SAN LEANDRO, Calif. (AP) — Ivan Davis stared stone-faced at the television as the news came down that the Oakland Raiders would be moving to Las Vegas and was asked if he was a fan of the team.
“I used to be,” he responded.
Davis has been a Raiders fan for about a half-century, celebrating Super Bowl titles, enduring long stretches of losing and sticking by them even during a 13-year move to Los Angeles. But the NFL’s 31-1 vote Monday to approve owner Mark Davis’ application to move the team to Las Vegas will be the final straw that ends his support.
“All the Raiders fans my age, no way you can do it,” he said. “Anyone who lived through the first one will not support them. The older Raiders fans, you lost them forever. The ones who gave their life blood to you, you lost them forever.”
Ivan Davis was one of a handful of fans that showed up at the team’s unofficial sports bar, Ricky’s Sports Theatre and Grill, where the walls are decorated with memorabilia honoring the team.
A few other fans showed up at the team’s facility in Alameda but there were no big protests. That didn’t lessen the emotions of the team’s dedicated fans in the East Bay who regularly came to games in costumes even during a stretch of 13 straight seasons without a playoff berth that ended this past season.
“We’re sick and tired of just being pawns,” said Rob Rivera, the president of the Black Hole fan club. “Putting up with 13 years of bad football, embarrassing football and we stayed loyal to this team. When they needed something to hang their hat on, it was us who was there. For the team now to turn the corner and look to skip town, it’s just devastating. For Mark Davis to look us in the eye and say he wanted to stay in Oakland, his heart is in Oakland, it’s a bunch of bull.”
Rivera said the approval of three franchise moves in less than 15 months, with the Rams and Chargers both going to Los Angeles, has robbed the NFL of part of its soul.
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He said fans need to mobilize and called for a boycott of Bank of America, whose $650 million loan is helping fund the new stadium in Las Vegas.
Rivera said he planned to tailgate at games when the Raiders plan to play in Oakland the next two years but probably won’t go into the stadium and won’t give his support after the move in a reaction he believes will be common among the East Bay fans.
“Talking to many of them, unfortunately the sentiment is just like mine,” he said. “We’re done. We’re done. We’re not going to follow you guys to Vegas. This is it. You guys did us dirty on this one. You took the money and ran when there was a viable option to stay here. You have just left the most passionate fan base in the NFL.”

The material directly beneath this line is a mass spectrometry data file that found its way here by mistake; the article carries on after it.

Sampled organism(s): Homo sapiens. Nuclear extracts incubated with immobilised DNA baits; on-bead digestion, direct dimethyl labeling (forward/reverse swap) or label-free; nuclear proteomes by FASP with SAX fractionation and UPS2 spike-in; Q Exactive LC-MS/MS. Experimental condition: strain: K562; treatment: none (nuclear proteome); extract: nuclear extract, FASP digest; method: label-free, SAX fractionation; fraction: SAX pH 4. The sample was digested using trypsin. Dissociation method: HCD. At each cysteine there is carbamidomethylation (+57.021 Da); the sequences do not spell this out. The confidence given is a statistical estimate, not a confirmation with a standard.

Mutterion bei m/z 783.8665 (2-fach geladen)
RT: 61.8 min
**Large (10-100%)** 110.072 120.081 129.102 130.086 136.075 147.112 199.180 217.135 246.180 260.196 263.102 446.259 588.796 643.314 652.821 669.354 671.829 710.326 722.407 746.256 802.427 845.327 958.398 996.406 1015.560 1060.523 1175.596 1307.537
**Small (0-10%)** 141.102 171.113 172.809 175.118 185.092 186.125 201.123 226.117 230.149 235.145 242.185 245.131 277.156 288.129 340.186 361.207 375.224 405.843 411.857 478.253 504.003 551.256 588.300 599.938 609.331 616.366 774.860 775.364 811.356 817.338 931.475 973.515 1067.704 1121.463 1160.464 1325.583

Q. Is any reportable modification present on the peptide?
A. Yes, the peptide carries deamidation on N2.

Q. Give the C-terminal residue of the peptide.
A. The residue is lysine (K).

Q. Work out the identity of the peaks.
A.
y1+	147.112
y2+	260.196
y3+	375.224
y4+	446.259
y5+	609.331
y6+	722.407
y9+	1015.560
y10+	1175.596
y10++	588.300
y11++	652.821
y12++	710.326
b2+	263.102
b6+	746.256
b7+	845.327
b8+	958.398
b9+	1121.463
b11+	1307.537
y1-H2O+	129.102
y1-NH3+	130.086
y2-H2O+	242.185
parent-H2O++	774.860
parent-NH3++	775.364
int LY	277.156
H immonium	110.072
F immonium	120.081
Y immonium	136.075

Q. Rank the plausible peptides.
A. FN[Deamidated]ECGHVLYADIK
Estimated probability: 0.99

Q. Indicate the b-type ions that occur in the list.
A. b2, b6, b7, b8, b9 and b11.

Not all fans are ready to give up on the team. Robert Morales said he tried to become a 49ers fan after the team moved to Los Angeles in 1982 but couldn’t do it and said he’d probably stick with the Raiders even after this move.
That doesn’t make it any less painful.
“I’m numb,” he said. “I could cry right now. I feel helpless. There’s nothing we can do about this. We’re just the loyal fans.”
The fans at Ricky’s gave more blame to Mark Davis for refusing to negotiate with Oakland than to current Mayor Libby Schaaf, who put together a plan with NFL Hall of Famer Ronnie Lott and the Fortress Investment Group for a $1.3 billion stadium at the Coliseum site.
She had asked the NFL to delay a vote to allow negotiations for a deal to keep the Raiders but Davis was committed to Las Vegas after years of struggles to get anything done in Oakland.
“I also want to be very clear that Oakland had a viable project on the table,” Schaaf said. “We had a fully financed shovel-ready project that was a public-private partnership and we’re incredibly disappointed that that was not selected. I do think that the manly thing for him to do is at least admit that we had a viable plan and he made a choice.”
Davis said his plan is to stay in the Coliseum under his current lease for the next two seasons and he is uncertain what he will do in 2019. The stadium in Las Vegas is slated to open in 2020.
Oakland City Council President Larry Reid said he will consult with attorneys to see if they can force the Raiders out of the Coliseum early. He said they refused to sit down with the city, choosing instead to break fans’ hearts.
“You will never ever see me wearing anything that says the Raiders,” he said.
Associated Press writer Paul Elias in Oakland contributed to this report